Polar bears threatened if climate change warms Hudson Bay: study


Professor Andrew Derocher.

Professor Andrew Derocher.

Photograph by: Supplied, edmontonjournal.com

EDMONTON — The population of the North's iconic polar bear could be dealt yet another blow due to climate change, the results of a new Canadian study suggest.

The study from the University of Alberta predicts that if the thaw in Hudson Bay occurred a month earlier, anywhere from 40 to 73 per cent of pregnant bears in the region would fail to give birth to cubs.

And, if the ice breakup occurs two months earlier, 55 to 100 per cent of potential mothers would not give birth. At the same time, the average litter size could drop, with triplets becoming more rare and single births the new norm, the study says.

While those numbers will vary from year to year, says the man behind the study, they also will determine how quickly the polar bear population could drop.

"This is another piece of the puzzle of looking at how climate change could affect polar bears," says biological science professor Andrew Derocher. "What should we be watching for in these populations? There's no indication this population is sustaining itself."

For roughly eight months of the year, free to roam the Hudson Bay ice, female polar bears gorge on seals and other prey. The less time that ice holds, the less time bears have to accumulate the more than 200 kilos of fat needed to carry a cub to term.

Polar bears mate in the spring, but the fertilized egg isn't implanted in the womb until the fall. If a mother cannot carry the cub, or lacks the weight to lose nearly two kilos a day to feed one, her body will abort the pregnancy by reabsorbing energy that would have been directed to the fetus.

A healthy mother can carry two to three cubs to term, while one that had a shorter feeding year may have one or none at all.

"This is not a mating issue," Derocher said. "Time without the ice, and the food, has a direct effect here."

The potential impact on birthrates could worsen an already declining population in the Hudson Bay area, the study states, where 28 per cent of pregnant females failed to give birth as long ago as the 1990s.

Research was conducted by capturing and tagging 28 female polar bears, then determining if they had cubs in the next year. A study that looks at individual bears is more accurate than one done on the full population, Derocher said.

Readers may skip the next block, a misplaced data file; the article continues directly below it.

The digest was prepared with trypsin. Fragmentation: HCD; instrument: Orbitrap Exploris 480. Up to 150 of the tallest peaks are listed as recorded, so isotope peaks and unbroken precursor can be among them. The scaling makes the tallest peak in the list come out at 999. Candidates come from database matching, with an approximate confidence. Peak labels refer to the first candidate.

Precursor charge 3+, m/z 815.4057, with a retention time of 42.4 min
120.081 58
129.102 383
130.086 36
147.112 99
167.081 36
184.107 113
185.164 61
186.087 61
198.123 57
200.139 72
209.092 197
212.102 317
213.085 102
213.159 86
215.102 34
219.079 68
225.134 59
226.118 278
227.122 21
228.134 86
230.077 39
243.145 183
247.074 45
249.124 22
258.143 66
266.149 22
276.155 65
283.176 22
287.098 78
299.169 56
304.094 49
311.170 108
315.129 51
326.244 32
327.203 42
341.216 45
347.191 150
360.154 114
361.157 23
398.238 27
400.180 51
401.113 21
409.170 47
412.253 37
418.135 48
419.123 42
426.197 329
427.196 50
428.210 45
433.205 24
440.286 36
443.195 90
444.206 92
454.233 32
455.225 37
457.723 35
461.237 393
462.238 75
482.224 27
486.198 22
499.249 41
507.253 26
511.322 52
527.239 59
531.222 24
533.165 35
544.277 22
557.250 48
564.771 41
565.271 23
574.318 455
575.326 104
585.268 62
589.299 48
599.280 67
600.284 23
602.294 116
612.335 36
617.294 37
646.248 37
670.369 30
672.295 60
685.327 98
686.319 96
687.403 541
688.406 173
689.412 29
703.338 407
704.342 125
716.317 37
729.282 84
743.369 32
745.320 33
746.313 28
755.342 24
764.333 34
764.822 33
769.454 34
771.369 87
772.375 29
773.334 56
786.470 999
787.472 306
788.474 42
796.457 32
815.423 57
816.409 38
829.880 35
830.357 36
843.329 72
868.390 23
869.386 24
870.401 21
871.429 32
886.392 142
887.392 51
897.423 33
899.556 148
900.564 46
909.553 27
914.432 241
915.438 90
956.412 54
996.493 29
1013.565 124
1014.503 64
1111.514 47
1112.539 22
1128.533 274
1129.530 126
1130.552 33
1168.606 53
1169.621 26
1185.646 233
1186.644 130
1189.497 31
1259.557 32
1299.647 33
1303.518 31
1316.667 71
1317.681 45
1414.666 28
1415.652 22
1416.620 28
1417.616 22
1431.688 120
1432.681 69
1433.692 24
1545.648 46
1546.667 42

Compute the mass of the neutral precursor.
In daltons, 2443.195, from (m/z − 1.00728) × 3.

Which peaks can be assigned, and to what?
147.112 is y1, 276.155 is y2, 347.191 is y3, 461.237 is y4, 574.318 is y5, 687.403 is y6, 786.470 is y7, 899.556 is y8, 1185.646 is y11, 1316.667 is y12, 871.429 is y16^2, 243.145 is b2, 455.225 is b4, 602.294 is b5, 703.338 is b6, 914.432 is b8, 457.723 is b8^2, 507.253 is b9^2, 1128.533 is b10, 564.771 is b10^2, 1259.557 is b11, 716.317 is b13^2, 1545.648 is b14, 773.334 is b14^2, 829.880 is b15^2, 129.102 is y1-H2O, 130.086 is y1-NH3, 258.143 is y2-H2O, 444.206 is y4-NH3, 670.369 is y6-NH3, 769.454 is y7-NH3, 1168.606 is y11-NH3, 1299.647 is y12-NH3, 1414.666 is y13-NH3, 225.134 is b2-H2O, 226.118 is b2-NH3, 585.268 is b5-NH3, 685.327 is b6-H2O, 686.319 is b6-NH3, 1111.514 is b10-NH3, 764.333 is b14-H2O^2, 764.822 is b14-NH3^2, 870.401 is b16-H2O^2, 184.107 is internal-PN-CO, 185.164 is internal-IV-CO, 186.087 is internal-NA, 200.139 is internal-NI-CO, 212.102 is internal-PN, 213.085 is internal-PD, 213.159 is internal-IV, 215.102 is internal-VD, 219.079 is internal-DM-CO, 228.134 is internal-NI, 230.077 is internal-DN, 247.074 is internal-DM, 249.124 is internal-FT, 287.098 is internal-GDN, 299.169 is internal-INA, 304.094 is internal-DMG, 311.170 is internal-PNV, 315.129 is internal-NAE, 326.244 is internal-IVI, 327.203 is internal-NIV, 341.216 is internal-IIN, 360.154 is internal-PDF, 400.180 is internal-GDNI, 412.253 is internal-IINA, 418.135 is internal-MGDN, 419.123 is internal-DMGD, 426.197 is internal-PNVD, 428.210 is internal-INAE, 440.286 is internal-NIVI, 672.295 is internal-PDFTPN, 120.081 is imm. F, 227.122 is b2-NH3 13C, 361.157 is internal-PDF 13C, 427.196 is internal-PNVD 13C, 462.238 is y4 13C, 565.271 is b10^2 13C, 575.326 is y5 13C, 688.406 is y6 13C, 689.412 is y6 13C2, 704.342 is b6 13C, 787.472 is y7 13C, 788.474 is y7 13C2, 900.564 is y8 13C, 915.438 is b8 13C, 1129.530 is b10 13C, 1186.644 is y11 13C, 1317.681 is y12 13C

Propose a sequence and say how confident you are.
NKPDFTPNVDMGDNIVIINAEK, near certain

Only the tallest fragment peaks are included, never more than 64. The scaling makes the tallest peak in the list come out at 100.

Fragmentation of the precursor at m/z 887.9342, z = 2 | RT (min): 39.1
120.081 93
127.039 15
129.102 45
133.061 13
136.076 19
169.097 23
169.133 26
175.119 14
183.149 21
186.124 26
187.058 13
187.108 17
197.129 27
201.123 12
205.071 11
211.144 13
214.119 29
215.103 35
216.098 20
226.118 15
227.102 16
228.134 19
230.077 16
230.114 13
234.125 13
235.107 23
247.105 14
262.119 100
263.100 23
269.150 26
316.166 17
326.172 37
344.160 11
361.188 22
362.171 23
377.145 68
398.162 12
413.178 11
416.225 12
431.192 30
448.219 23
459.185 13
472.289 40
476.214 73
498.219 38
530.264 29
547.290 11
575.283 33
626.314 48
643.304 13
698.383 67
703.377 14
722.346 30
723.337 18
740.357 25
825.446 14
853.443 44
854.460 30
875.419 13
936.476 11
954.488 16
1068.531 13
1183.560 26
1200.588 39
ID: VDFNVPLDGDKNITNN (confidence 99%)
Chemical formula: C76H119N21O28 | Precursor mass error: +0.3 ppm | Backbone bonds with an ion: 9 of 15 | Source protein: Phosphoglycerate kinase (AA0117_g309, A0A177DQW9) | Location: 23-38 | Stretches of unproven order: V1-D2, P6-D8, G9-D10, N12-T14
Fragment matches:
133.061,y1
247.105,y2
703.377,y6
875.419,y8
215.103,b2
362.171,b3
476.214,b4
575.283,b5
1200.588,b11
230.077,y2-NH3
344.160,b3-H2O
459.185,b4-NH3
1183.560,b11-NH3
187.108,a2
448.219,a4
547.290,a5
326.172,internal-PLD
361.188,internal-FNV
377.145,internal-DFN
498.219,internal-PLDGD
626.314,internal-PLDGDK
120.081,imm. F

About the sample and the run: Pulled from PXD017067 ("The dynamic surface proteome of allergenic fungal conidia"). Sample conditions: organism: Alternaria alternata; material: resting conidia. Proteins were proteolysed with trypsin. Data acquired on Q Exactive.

"If you could count all the cubs and mothers, you would get the same information," he said. "However, the same mother and cubs could be counted twice, and it's very hard to get a gender of a bear unless they're caught or have cubs with them."

The study is not a snapshot of the current situation, Derocher said, but a prediction that holds only if the Hudson Bay ice lasts less time over the years.

The western Hudson Bay population of polar bears is now about 935. It used to be 1,200 bears but has declined 22 per cent since the 1990s.

The global population is about 20,000 to 25,000 bears, Derocher said in an email.

"We believe the issue that we studied . . . would apply to about one-third of the global population, because the ecology of the bears in other areas is similar to the Hudson Bay ecosystem," Derocher said.

Female polar bears begin to reproduce at six years old, and can live to be 30.

Derocher has been studying polar bears for 28 years, in both Norway and Canada. He has been on more than 40 research excursions.

The article will be published in the online journal Nature Communications on Tuesday.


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Professor Andrew Derocher.

Professor Andrew Derocher.

Photograph by: Supplied, edmontonjournal.com

Professor Andrew Derocher.
A Polar bear walks on the trunda migrating North as Hudson Bay freezes outside Churchill, Manitoba.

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